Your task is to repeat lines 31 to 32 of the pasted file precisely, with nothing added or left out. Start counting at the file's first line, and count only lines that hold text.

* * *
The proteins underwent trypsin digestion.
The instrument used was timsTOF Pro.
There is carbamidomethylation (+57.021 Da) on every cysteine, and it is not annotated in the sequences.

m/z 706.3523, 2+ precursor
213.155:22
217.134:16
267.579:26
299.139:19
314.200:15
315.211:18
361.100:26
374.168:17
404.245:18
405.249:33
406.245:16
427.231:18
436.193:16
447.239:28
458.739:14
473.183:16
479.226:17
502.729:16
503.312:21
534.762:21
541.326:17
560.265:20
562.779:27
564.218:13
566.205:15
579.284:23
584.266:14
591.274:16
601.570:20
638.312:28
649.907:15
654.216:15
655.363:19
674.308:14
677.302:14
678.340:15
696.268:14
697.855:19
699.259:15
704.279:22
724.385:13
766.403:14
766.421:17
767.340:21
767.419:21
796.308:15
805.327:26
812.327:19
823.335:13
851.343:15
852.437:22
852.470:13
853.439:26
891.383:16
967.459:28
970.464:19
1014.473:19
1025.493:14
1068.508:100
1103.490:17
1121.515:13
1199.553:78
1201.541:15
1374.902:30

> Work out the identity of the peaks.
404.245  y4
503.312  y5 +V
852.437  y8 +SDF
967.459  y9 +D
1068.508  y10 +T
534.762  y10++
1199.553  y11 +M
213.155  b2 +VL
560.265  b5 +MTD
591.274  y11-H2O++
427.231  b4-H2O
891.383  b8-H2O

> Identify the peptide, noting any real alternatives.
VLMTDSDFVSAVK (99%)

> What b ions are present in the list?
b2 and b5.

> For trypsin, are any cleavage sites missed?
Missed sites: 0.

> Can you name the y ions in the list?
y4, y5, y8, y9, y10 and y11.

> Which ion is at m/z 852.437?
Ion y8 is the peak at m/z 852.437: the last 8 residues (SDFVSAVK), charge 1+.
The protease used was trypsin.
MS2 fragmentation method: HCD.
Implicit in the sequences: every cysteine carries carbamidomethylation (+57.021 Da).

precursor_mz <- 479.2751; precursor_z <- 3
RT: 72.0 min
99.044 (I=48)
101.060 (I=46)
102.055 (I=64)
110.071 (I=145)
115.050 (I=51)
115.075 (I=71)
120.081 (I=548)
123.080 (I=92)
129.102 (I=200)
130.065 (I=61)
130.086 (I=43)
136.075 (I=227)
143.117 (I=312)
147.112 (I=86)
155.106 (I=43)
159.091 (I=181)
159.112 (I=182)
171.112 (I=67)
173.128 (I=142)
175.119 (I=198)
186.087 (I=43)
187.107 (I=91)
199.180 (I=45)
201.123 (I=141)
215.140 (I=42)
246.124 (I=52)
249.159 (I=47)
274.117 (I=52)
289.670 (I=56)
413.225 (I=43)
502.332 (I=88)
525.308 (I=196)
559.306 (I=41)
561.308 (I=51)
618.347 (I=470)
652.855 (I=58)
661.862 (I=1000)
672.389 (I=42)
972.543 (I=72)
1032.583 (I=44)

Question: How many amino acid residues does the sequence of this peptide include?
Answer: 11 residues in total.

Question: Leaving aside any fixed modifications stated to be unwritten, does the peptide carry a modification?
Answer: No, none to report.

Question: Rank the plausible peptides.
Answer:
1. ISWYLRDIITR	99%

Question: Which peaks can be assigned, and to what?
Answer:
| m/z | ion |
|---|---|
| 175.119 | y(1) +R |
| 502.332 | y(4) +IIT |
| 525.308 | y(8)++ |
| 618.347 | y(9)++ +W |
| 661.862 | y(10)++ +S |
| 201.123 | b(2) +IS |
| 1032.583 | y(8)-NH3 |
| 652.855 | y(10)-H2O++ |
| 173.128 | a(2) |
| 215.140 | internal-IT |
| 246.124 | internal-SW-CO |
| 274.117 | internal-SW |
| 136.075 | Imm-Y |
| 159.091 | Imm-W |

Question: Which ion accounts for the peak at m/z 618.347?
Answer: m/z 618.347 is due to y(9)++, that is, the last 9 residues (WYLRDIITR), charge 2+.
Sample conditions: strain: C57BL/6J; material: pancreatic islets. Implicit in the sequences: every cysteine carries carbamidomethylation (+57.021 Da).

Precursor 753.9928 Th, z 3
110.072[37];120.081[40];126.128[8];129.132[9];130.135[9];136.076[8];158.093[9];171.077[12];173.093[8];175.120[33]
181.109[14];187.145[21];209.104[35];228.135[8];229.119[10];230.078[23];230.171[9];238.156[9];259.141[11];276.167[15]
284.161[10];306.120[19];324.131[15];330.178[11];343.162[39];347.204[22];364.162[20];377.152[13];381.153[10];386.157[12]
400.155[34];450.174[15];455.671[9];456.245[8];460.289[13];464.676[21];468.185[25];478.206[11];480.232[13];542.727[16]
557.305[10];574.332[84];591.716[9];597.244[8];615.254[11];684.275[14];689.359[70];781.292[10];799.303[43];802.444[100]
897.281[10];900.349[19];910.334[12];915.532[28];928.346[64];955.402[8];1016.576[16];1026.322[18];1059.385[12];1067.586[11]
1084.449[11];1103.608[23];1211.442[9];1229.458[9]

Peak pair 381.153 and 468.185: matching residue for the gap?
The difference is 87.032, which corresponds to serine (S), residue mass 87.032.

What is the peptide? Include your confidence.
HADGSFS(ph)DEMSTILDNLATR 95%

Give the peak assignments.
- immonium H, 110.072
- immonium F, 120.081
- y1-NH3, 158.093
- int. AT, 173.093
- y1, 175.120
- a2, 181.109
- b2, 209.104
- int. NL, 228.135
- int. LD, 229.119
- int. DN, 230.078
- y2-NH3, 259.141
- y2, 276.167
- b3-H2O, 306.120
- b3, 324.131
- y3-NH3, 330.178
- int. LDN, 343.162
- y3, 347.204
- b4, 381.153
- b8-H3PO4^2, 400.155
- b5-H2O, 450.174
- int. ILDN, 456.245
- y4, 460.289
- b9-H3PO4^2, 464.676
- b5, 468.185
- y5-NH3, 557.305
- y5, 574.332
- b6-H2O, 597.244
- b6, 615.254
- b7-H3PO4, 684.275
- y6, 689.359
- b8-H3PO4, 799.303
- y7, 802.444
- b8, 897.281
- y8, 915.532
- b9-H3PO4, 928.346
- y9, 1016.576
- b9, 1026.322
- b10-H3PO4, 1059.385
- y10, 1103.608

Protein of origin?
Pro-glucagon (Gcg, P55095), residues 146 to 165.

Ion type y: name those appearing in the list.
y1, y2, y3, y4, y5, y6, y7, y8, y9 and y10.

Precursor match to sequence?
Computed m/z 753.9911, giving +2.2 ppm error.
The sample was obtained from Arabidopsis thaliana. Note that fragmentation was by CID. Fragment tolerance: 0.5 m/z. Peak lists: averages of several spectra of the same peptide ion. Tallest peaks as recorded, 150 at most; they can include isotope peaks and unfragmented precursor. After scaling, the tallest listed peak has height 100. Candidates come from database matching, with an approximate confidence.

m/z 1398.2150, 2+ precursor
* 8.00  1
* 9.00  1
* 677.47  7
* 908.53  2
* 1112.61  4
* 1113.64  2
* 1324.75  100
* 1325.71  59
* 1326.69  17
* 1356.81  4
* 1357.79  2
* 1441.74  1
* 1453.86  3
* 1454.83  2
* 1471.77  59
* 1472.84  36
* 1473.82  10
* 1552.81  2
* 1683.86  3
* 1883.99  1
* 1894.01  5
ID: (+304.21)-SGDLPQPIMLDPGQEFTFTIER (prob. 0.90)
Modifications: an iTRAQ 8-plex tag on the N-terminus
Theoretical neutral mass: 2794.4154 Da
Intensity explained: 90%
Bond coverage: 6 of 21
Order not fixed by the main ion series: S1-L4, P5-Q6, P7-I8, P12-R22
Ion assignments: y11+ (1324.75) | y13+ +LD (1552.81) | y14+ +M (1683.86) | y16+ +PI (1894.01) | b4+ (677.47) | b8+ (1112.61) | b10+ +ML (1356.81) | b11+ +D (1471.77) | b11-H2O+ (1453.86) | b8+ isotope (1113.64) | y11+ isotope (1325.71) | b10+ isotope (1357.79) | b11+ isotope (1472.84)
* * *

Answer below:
584.266:14
591.274:16